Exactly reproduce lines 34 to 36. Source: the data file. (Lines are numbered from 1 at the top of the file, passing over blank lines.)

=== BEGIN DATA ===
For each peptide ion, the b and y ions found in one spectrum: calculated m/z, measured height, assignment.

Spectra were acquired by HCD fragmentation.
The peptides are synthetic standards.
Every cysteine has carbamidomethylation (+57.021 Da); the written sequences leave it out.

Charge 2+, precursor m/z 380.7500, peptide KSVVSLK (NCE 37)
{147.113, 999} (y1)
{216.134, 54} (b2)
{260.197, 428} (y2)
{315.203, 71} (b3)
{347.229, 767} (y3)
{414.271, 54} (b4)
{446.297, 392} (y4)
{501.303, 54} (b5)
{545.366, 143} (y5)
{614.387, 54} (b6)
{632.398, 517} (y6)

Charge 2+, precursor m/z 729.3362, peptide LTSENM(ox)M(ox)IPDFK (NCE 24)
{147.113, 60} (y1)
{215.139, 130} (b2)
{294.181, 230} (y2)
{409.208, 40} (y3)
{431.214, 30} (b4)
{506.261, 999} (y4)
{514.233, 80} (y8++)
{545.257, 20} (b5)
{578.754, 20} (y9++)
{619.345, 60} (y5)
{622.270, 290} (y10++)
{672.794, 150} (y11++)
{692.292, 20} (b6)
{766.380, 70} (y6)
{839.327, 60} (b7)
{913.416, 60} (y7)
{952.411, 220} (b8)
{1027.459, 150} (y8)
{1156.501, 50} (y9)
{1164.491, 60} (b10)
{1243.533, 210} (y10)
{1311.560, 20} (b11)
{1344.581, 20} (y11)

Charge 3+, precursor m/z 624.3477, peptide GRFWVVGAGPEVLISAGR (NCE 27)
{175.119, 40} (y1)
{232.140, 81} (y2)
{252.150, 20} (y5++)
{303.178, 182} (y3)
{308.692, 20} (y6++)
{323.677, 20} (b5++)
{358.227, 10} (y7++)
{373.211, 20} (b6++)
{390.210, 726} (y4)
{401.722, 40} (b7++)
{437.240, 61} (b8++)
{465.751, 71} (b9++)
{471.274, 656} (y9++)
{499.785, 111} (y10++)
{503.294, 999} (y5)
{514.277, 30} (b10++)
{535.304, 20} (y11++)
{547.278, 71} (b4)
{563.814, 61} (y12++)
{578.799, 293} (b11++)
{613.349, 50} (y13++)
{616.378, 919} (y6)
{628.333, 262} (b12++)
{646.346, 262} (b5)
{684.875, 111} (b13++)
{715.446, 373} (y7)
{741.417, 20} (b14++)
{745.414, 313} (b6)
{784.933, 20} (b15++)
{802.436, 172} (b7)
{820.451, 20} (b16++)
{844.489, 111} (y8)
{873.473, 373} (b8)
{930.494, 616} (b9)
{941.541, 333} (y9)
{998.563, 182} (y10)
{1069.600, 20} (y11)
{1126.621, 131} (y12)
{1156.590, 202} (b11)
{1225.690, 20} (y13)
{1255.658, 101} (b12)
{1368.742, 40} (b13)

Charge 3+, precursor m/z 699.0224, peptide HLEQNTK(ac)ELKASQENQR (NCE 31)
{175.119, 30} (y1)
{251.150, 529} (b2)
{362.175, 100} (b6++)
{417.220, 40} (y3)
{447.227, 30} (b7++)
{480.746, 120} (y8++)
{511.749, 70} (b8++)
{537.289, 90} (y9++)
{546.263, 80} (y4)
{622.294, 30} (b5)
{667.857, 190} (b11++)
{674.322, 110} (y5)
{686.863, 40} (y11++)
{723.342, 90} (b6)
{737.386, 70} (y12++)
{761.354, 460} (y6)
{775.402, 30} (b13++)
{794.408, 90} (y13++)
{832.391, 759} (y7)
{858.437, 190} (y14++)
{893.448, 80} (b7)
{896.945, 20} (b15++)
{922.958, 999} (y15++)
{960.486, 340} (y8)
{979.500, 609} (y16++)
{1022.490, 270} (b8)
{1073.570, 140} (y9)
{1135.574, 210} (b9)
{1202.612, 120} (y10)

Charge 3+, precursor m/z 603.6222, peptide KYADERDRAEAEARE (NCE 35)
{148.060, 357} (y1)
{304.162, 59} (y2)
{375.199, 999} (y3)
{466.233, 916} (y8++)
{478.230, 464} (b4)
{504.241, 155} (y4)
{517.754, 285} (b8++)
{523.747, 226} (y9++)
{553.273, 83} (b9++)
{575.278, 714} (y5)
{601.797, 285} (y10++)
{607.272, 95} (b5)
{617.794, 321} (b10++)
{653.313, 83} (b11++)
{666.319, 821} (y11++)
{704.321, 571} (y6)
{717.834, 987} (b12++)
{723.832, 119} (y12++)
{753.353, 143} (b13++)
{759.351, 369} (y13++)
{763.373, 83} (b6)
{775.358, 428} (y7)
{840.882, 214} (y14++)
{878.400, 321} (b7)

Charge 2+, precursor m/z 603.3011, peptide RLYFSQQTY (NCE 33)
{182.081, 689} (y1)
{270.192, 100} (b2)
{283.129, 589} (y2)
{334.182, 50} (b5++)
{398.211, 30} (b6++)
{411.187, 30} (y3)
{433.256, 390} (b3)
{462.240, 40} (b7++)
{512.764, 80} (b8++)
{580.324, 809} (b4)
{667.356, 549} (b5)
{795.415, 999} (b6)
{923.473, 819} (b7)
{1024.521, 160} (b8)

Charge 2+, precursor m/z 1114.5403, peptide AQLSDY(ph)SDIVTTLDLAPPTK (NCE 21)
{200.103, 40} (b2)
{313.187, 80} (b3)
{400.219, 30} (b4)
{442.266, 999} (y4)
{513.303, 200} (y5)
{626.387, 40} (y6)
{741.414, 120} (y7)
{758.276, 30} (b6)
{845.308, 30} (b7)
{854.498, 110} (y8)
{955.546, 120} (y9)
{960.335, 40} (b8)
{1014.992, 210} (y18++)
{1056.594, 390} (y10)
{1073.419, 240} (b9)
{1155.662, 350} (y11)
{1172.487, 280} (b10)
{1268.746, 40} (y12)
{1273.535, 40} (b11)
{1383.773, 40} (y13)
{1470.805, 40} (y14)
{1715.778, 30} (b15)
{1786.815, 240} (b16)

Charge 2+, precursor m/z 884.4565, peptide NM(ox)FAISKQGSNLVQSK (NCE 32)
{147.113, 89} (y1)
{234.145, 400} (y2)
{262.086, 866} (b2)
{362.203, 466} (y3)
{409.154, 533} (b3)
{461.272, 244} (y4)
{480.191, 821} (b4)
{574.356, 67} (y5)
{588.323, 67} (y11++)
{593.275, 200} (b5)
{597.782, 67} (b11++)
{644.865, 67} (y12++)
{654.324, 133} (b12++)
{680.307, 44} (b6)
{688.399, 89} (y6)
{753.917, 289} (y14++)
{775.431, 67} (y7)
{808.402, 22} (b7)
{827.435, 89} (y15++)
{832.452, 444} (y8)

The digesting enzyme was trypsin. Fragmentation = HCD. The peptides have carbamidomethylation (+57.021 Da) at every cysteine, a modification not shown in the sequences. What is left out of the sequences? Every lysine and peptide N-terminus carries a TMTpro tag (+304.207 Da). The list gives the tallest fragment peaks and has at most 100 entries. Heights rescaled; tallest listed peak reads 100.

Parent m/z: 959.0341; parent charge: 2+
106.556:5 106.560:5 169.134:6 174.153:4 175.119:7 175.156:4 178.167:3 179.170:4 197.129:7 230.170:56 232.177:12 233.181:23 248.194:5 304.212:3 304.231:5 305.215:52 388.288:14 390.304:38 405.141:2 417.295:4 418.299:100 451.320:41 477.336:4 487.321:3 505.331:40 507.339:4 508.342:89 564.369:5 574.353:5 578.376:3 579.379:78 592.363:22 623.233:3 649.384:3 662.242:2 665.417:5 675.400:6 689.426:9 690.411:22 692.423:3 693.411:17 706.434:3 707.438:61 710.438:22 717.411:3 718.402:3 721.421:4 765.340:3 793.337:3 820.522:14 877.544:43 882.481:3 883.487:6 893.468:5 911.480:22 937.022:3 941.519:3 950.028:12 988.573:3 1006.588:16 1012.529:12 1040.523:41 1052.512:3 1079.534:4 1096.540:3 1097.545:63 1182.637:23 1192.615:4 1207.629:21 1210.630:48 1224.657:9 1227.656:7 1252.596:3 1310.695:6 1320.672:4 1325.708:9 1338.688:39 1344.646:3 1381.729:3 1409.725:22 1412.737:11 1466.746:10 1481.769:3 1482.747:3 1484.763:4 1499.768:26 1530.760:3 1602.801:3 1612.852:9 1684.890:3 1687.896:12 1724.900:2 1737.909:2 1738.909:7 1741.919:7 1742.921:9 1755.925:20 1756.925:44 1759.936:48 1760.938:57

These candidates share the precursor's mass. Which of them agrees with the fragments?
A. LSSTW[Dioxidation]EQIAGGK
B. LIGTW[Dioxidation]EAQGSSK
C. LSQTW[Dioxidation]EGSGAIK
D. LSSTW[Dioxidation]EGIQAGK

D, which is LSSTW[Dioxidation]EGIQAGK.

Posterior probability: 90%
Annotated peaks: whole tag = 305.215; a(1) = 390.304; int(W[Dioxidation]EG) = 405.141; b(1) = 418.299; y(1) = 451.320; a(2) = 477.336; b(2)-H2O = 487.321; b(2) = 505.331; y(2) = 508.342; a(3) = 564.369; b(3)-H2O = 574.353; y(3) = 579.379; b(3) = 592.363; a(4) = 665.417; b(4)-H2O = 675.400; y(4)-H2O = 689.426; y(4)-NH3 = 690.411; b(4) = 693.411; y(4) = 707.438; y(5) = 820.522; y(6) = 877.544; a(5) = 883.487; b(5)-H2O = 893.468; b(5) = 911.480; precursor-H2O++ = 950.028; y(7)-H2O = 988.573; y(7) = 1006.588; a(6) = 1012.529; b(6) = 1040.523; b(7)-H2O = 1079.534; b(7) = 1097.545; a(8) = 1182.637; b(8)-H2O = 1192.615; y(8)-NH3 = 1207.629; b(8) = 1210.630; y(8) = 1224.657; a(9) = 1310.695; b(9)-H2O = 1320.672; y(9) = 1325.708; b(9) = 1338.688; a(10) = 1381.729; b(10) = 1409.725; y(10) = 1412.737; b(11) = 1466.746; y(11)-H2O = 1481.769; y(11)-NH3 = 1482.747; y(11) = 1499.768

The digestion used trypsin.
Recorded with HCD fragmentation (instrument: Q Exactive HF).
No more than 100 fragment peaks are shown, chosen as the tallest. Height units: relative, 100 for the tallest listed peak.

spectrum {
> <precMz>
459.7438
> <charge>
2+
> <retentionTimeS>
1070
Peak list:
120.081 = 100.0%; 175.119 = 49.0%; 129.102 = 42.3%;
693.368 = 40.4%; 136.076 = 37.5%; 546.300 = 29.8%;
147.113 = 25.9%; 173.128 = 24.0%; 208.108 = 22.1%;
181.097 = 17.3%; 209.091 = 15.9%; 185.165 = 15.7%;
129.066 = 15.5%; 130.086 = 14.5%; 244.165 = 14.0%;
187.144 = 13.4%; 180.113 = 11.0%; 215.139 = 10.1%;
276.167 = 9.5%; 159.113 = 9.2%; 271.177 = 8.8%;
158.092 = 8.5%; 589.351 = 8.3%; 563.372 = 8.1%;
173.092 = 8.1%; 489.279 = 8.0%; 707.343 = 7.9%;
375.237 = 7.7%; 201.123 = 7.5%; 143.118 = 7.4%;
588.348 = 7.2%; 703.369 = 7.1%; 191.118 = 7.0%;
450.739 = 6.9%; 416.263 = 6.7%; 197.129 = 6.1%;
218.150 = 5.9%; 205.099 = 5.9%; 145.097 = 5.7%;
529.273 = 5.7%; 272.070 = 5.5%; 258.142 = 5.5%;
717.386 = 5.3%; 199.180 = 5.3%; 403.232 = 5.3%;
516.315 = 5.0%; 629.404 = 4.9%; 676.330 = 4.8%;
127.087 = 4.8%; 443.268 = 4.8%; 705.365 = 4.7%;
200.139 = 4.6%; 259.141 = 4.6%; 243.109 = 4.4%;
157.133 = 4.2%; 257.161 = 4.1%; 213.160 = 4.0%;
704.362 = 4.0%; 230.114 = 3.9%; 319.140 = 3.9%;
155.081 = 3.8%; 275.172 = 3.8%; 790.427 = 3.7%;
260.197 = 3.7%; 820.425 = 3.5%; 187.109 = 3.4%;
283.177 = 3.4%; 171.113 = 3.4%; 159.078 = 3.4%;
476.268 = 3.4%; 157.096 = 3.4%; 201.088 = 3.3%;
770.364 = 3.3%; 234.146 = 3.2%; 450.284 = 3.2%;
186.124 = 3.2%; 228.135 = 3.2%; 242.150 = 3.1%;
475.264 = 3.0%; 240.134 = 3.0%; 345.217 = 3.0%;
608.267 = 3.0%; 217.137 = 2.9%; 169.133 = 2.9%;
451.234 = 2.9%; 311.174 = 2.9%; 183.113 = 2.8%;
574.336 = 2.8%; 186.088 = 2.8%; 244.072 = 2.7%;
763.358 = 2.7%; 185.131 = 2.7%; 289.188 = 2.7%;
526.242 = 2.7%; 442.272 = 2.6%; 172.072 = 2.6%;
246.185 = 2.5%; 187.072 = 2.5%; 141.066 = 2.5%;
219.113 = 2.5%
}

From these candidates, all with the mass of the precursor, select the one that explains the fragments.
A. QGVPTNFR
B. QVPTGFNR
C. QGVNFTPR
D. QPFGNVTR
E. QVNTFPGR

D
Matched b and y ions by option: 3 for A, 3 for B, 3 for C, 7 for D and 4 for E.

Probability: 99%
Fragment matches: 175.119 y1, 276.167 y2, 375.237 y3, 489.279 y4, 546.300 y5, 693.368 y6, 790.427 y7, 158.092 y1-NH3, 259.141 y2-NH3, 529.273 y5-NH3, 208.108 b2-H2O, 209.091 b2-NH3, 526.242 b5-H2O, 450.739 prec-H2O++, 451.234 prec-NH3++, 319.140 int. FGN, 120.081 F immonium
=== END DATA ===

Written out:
{952.411, 220} (b8)
{1027.459, 150} (y8)
{1156.501, 50} (y9)